Brazil sues tobacco companies to recover public health costs
Brazil's attorney general's office is suing multinational tobacco companies to recover costs by the public health care system in treating smoking-related illnesses—the first lawsuit of its kind in Latin America.
The suit filed Tuesday against British American Tobacco and Philip Morris International seeks to recuperate costs over the last five years for the treatment of 26 diseases with scientifically proven links to tobacco usage. Brazil's Health Ministry estimates that the country loses the equivalent of $3.5 billion per year due to medical expenses and lost productivity from nicotine addiction.
"Since the profit of this business is sent abroad, it's more than fair that these multinationals pay the burden they are leaving with Brazilian society," said David Bressler, a coordinator from a regional prosecutor's office.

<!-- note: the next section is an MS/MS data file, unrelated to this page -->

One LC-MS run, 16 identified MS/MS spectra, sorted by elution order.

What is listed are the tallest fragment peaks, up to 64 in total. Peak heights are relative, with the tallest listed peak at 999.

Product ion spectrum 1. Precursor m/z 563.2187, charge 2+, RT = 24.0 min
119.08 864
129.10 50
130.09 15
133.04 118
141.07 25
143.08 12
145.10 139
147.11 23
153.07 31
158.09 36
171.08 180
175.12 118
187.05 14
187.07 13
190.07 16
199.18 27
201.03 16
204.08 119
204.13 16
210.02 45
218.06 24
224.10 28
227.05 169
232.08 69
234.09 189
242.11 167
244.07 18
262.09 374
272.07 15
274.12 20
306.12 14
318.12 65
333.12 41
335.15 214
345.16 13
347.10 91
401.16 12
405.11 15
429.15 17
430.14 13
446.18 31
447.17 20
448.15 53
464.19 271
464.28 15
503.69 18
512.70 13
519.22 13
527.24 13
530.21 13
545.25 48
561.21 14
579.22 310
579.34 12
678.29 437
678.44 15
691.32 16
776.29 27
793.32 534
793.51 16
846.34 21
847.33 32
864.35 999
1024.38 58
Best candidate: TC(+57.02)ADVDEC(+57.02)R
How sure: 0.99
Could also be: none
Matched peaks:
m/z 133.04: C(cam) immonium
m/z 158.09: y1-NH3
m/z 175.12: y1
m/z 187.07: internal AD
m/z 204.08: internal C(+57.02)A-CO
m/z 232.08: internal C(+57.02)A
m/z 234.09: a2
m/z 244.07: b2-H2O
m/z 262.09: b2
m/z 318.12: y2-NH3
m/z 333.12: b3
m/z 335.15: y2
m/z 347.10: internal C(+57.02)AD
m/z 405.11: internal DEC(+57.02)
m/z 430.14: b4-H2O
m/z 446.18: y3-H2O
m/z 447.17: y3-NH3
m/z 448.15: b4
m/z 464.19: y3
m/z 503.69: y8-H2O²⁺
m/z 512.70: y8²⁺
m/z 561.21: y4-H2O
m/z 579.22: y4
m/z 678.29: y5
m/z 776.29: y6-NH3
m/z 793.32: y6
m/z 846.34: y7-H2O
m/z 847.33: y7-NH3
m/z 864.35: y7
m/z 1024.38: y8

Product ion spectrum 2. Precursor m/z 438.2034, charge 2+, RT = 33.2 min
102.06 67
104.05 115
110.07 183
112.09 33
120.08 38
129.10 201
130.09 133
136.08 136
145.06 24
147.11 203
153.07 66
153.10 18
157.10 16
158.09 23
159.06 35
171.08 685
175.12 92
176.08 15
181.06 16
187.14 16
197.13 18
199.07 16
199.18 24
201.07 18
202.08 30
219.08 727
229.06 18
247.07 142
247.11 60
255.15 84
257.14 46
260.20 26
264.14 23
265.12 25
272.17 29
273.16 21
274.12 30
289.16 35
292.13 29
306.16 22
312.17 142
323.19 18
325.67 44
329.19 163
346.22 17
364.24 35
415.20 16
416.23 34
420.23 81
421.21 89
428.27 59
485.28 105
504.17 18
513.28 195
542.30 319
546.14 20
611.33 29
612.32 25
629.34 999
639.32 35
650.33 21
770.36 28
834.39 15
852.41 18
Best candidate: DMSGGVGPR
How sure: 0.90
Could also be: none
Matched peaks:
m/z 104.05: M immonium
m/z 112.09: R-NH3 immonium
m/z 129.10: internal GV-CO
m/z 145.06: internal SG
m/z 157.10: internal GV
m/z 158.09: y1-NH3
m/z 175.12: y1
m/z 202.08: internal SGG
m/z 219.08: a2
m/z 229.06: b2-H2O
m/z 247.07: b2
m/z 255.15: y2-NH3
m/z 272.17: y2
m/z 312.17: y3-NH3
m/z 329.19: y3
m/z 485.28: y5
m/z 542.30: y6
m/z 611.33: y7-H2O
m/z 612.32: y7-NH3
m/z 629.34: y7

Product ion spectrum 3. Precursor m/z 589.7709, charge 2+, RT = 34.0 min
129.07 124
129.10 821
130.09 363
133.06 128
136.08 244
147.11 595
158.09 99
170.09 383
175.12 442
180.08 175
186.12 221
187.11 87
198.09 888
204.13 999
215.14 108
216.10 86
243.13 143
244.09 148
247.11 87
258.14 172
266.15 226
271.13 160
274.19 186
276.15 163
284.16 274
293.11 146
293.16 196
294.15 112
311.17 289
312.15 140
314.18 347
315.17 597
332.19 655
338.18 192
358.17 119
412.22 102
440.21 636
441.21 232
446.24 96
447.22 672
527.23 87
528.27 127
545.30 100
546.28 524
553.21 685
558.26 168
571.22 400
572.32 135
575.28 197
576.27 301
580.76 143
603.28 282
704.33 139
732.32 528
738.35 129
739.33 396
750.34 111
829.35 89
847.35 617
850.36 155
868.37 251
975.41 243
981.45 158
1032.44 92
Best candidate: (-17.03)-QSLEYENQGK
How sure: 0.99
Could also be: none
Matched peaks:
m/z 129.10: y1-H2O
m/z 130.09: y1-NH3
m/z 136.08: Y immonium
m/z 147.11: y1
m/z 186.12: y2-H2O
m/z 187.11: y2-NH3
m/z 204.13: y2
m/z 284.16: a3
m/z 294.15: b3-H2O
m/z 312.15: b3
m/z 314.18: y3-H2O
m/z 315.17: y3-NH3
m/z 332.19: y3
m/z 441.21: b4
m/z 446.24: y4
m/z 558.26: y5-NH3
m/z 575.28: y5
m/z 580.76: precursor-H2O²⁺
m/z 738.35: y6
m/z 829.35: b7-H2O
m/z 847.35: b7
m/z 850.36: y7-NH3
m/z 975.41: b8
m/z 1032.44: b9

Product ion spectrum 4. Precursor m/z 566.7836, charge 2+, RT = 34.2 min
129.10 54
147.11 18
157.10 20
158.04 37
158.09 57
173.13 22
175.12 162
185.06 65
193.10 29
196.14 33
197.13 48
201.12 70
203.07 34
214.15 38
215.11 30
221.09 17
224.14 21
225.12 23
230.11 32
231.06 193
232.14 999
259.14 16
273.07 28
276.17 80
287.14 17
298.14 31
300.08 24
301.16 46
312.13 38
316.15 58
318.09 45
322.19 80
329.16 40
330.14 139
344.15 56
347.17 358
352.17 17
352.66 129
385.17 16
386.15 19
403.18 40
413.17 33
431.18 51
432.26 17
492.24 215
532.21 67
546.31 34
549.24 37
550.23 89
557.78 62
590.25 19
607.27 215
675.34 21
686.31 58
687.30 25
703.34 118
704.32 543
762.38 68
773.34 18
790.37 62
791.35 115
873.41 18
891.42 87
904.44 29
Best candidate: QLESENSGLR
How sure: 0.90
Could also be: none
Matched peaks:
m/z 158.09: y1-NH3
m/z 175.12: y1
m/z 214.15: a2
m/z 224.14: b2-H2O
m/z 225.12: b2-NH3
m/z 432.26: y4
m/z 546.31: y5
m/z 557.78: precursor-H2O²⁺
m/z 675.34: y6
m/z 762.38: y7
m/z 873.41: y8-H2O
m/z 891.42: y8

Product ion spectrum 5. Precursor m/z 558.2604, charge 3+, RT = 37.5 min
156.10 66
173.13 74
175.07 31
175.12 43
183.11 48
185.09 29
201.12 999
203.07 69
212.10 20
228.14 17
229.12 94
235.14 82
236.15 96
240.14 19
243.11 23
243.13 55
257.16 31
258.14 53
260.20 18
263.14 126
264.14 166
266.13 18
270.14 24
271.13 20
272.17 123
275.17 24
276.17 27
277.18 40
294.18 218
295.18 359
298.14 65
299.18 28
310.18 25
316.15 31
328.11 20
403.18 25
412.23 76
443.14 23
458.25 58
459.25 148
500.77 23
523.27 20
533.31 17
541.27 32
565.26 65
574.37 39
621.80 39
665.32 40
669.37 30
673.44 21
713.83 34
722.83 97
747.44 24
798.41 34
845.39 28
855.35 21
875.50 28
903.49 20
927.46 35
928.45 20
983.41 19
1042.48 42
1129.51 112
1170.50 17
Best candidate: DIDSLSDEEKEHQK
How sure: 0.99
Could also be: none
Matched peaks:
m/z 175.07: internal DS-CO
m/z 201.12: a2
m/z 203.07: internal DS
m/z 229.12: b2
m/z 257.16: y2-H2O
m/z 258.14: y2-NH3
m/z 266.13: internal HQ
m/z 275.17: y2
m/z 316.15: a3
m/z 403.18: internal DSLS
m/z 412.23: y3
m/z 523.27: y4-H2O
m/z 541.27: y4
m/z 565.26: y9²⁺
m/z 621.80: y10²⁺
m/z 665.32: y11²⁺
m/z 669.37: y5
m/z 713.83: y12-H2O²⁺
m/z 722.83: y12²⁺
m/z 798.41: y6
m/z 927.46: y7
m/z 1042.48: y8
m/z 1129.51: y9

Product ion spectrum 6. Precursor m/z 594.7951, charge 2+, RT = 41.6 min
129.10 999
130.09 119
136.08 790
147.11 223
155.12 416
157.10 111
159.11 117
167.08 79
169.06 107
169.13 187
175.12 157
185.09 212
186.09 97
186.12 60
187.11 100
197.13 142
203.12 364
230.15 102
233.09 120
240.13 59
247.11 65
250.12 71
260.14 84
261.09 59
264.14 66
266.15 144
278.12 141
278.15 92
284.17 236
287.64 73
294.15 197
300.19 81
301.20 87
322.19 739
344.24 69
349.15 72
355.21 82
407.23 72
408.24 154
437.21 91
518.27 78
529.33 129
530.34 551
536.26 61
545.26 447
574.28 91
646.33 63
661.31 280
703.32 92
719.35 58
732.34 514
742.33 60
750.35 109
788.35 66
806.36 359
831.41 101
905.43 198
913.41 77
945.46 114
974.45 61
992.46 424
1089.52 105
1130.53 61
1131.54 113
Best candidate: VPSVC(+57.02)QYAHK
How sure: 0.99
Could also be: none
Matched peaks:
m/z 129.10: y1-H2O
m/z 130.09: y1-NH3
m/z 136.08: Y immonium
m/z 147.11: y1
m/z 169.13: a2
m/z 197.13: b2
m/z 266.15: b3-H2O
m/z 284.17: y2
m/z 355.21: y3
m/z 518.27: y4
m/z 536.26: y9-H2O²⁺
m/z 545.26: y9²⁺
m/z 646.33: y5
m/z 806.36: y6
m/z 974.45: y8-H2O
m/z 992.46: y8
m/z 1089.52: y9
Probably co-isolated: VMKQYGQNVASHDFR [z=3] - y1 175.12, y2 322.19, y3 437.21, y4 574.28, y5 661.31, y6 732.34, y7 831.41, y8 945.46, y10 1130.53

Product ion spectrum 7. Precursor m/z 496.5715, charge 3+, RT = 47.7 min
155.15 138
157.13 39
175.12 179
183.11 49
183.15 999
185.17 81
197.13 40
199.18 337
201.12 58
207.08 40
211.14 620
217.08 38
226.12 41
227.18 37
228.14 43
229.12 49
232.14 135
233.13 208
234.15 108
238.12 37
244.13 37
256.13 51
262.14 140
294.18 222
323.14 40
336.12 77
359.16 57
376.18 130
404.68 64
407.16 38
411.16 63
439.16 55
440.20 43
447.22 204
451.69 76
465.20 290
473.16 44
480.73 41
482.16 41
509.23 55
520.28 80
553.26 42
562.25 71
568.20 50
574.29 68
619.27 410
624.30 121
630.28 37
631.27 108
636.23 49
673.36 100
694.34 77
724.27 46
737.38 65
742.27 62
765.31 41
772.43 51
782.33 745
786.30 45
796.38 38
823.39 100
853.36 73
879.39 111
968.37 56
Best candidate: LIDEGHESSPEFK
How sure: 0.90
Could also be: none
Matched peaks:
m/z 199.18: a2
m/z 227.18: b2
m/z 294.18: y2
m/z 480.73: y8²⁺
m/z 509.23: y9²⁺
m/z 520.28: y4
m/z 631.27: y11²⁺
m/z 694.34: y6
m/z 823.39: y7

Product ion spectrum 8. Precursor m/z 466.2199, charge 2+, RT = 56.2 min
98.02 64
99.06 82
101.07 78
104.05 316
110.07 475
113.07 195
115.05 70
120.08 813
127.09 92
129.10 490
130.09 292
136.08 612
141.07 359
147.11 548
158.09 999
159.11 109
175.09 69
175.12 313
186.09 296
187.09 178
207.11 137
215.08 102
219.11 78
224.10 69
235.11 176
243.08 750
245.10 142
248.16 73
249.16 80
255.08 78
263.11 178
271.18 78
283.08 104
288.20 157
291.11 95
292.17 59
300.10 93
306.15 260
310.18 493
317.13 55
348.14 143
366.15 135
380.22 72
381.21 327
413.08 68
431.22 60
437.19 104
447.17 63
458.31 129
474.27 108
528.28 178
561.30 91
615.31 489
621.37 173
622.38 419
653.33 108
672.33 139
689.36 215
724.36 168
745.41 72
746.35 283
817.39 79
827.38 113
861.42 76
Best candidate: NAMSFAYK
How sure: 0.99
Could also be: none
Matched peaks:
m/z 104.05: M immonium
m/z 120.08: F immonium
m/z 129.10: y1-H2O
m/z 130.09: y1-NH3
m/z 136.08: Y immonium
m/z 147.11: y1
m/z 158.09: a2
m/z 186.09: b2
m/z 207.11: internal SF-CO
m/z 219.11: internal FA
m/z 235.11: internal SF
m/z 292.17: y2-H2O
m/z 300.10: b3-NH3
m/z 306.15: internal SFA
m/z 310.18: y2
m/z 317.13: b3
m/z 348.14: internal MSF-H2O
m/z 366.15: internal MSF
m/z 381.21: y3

The attorney general's office said Philip Morris and British American Tobacco and their subsidiaries are responsible for 90% of Brazil's cigarette sales and manufacturing.
The U.S.-based Campaign for Tobacco-Free Kids called the case in Brazil "historic" and said that the attorney general's office is "courageously standing up to multinational tobacco companies and seeking just compensation the Brazilian people deserve."
About 428 people die per day in Brazil because of nicotine dependency, and 90% of lung cancer cases in the country are related to smoking tobacco, according to the Health Ministry.
The World Health Organization estimates that the global economy loses $1.4 trillion a year in healthcare costs and lost productivity due to tobacco-related illness. Similar lawsuits in the U.S. and Canada have forced tobacco companies to pay billions for health damages.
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